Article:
Parole board denies Incline man’s request for release for kidney transplant | TahoeDailyTribune.com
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Parole board denies Incline man’s request for release for kidney transplant

Matt Welch
mwelch@tahoedailytribune.com
Former Incline resident Erik Randall shown in a 2001 booking photo.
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INCLINE VILLAGE, Nev. – Though he’s suffering from chronic kidney disease, Incline resident Erik Lawrence Randall will remain in prison after the state pardons board said no to his request for release this week.

Randall is in prison after pleading guilty in 2001 to a DUI causing death charge and a hit-and-run charge, sentences of five to 15 years and four to 10 years. The Nevada Board of Pardons Commissioners voted 6-2 Tuesday to deny Randall’s request to make the sentences concurrent, speeding up his release from prison, said board executive secretary Brian Campolieti.

Randall’s attorney, Rick Cornell, of Reno said the legal fight for Randall is probably over.

“Absent a miracle, this is it,” Cornell said. “And I’m not planning on any miracles.”

Justice Michael Cherry made the motion to deny Russell’s request, which passed, Campolieti said. Five justices and Attorney General Catherine Cortez Masto voted to deny the request, while Justice James Hardesty and Gov. Jim Gibbons voted in favor of Randall’s release. Justice Kristina Pickering was not present at the hearing. The pardons board consists of the justices of the state Supreme Court, the attorney general and the governor.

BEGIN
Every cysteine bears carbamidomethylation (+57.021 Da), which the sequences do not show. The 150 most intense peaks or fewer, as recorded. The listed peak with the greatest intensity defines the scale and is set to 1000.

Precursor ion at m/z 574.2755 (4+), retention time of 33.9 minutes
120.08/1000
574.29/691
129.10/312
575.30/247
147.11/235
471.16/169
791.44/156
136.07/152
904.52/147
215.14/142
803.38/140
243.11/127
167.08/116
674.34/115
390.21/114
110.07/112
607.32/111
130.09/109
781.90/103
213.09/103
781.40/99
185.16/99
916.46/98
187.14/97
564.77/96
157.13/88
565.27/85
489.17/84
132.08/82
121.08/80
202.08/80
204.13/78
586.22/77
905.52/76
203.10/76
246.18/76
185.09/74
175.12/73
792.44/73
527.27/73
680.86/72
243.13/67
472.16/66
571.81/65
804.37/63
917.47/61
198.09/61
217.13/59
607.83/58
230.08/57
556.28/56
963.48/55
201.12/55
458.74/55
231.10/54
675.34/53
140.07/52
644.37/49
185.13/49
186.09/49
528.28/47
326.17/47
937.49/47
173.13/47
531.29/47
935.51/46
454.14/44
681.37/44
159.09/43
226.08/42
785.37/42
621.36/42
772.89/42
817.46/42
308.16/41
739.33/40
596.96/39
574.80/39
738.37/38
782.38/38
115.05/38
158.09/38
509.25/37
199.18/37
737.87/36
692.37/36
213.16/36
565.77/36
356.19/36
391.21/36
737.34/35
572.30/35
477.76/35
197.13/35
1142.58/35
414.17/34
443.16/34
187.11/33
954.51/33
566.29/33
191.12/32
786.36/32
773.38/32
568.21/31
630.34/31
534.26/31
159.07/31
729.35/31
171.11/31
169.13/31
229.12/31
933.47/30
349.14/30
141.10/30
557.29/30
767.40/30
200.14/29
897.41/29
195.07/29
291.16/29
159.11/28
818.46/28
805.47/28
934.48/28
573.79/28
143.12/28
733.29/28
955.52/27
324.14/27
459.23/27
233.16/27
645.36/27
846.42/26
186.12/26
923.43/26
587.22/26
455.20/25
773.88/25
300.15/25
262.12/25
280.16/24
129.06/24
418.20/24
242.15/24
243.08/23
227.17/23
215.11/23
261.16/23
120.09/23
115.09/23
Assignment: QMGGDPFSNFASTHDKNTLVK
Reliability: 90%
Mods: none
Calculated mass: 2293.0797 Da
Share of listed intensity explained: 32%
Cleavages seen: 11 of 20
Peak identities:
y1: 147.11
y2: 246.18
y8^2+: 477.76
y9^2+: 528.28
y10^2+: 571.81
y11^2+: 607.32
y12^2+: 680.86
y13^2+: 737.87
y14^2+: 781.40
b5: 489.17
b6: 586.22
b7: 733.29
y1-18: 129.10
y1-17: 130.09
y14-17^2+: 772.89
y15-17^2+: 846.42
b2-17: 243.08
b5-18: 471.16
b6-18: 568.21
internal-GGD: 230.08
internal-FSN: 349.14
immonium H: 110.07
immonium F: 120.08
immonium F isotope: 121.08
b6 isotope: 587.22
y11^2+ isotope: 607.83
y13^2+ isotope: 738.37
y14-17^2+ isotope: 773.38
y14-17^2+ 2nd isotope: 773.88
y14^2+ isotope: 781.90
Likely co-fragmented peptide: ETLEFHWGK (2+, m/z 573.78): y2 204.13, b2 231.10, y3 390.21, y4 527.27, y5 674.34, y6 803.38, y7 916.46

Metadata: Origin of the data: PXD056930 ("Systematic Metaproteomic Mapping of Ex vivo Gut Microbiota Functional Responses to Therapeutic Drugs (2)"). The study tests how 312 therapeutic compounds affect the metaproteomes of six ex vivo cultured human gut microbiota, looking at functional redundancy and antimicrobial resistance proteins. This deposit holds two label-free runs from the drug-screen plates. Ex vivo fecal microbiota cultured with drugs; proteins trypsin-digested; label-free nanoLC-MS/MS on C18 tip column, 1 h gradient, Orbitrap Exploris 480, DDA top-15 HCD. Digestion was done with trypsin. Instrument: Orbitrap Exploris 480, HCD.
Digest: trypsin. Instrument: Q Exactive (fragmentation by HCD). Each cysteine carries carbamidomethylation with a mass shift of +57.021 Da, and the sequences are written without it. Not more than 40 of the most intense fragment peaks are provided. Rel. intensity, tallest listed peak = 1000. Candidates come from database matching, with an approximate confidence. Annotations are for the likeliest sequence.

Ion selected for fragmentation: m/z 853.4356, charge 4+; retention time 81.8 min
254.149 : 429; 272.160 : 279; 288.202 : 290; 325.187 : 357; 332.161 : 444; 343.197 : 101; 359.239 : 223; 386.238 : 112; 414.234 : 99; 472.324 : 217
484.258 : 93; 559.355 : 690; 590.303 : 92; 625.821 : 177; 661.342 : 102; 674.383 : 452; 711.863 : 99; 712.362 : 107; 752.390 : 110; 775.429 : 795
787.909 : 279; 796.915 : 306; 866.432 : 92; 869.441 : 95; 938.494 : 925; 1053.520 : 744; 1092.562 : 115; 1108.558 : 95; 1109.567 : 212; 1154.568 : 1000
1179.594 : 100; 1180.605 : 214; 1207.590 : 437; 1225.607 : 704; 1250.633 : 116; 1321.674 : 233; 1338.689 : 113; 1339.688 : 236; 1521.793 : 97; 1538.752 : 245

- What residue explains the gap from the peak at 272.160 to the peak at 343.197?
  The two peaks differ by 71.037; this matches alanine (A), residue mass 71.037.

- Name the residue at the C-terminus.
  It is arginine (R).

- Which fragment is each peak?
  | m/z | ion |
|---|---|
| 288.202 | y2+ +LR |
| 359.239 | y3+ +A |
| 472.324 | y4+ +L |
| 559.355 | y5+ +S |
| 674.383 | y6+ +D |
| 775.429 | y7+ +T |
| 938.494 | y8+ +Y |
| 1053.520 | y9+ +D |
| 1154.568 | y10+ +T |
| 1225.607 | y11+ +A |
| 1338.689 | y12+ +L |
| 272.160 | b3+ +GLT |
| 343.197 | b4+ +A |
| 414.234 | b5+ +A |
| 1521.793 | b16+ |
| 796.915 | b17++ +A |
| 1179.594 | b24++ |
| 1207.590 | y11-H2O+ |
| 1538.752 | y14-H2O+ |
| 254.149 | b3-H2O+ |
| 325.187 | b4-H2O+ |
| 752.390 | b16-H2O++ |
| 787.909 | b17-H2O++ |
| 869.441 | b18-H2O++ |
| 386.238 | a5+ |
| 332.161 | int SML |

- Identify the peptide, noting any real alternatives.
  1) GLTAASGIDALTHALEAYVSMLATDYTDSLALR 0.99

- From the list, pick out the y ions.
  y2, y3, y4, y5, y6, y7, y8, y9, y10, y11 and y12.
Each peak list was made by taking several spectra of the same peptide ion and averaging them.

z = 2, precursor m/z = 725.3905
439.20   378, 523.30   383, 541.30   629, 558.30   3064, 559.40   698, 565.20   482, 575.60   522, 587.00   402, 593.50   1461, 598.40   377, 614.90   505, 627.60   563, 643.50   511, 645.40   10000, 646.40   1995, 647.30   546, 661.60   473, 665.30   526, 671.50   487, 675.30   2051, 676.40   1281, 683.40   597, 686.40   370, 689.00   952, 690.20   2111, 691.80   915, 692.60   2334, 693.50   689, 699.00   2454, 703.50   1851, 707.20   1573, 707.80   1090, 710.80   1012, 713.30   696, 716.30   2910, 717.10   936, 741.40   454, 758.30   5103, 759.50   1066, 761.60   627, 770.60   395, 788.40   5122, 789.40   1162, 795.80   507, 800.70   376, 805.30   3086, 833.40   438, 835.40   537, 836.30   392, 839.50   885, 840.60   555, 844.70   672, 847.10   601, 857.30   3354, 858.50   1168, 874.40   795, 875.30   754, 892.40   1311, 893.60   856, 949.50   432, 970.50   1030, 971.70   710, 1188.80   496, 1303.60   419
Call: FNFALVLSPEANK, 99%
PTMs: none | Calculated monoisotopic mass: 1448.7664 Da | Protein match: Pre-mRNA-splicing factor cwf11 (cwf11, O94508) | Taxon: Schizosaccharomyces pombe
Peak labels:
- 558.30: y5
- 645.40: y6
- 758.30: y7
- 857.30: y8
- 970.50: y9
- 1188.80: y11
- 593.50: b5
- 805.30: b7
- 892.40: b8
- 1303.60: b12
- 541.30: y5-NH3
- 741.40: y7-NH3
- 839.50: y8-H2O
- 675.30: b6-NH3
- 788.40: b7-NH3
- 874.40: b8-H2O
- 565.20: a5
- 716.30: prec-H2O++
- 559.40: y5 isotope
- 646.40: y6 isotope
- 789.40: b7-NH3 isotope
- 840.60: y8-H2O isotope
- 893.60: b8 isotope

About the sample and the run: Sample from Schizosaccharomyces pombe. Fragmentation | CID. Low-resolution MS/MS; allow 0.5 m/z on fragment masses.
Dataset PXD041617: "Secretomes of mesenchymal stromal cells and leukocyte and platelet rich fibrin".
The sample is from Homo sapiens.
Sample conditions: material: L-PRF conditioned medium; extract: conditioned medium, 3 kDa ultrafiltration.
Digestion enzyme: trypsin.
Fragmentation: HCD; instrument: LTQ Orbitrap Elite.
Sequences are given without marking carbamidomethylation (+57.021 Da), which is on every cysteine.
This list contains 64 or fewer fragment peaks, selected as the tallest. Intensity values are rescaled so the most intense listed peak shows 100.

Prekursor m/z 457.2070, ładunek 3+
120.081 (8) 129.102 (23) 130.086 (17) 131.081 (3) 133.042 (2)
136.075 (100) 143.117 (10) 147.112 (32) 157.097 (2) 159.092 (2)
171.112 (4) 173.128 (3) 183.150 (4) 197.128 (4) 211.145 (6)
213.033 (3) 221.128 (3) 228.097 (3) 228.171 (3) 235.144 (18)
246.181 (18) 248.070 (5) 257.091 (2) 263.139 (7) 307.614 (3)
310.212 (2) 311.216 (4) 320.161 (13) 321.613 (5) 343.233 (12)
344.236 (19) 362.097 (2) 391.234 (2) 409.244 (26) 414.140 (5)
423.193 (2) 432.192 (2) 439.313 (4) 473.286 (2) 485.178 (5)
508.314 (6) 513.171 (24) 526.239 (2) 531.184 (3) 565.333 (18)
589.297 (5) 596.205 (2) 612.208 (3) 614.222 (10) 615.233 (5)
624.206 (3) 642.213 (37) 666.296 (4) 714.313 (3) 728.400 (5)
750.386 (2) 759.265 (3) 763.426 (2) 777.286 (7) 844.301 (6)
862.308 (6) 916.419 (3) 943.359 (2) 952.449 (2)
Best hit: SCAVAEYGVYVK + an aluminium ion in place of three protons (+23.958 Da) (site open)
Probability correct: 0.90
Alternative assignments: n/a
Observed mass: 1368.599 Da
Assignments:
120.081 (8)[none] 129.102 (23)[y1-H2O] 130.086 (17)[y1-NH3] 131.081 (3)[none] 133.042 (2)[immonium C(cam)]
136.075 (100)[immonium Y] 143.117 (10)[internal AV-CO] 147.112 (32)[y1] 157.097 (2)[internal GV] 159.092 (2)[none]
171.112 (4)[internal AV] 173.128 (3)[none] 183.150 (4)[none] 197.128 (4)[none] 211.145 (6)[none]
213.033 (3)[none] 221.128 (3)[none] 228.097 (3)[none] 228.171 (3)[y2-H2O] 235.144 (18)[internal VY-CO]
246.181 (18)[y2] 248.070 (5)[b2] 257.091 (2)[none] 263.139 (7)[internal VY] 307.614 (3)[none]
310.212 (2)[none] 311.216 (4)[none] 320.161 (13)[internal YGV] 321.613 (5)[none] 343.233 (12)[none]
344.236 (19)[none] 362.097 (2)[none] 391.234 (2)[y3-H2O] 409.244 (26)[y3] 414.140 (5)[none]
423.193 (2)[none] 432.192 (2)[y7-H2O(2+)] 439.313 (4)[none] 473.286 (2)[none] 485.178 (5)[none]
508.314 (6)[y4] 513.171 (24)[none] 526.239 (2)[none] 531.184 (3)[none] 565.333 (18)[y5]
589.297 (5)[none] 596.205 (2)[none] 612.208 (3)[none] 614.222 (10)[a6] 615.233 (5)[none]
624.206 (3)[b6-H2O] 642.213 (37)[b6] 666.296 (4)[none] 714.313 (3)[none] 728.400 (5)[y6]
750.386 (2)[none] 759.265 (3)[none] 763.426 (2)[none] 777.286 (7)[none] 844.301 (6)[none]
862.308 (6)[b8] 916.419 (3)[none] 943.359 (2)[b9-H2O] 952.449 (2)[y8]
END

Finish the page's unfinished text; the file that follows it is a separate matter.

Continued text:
Cornell said Randall’s condition means he needs a kidney transplant, but because he’s still imprisoned, he cannot receive the transplant. Instead, he’s receiving dialysis at a yearly cost of $50,000.

“The by far preferred course of treatment is a kidney transplant,” Cornell said. “You have to be completely free from the binds of the state or the feds to get that.”

Dialysis can make a transplant a more difficult procedure, Cornell said, which is why he and the family submitted the request for release.

“Everybody’s unhappy about it,” Cornell said. “At this point, there isn’t any other (action) to take.”

A Nevada Highway Patrol officer testified at Randall’s trial that on the night of July 1, 2001, Randall struck Francisco Sanchez of Kings Beach while he waited on his bicycle near the intersection of Mount Rose Highway and State Route 28, according to previous articles in the North Lake Tahoe Bonanza. The officer said Randall’s speed was about 60 miles per hour, and the impact hurled Sanchez more than 220 feet away, where he died.

Randall’s parole eligibility hearing is currently scheduled for 2012 with a mandatory parole release in 2013, Cornell said, but that is based upon credits Randall has earned at the Stewart Conservation Camp. If he remains in prison, Randall may need to spend more time at the state’s regional medical facility with dialysis and other treatments, which Cornell said could impinge on Randall’s ability to earn more credits. This, in turn, could push back his release date, Cornell said.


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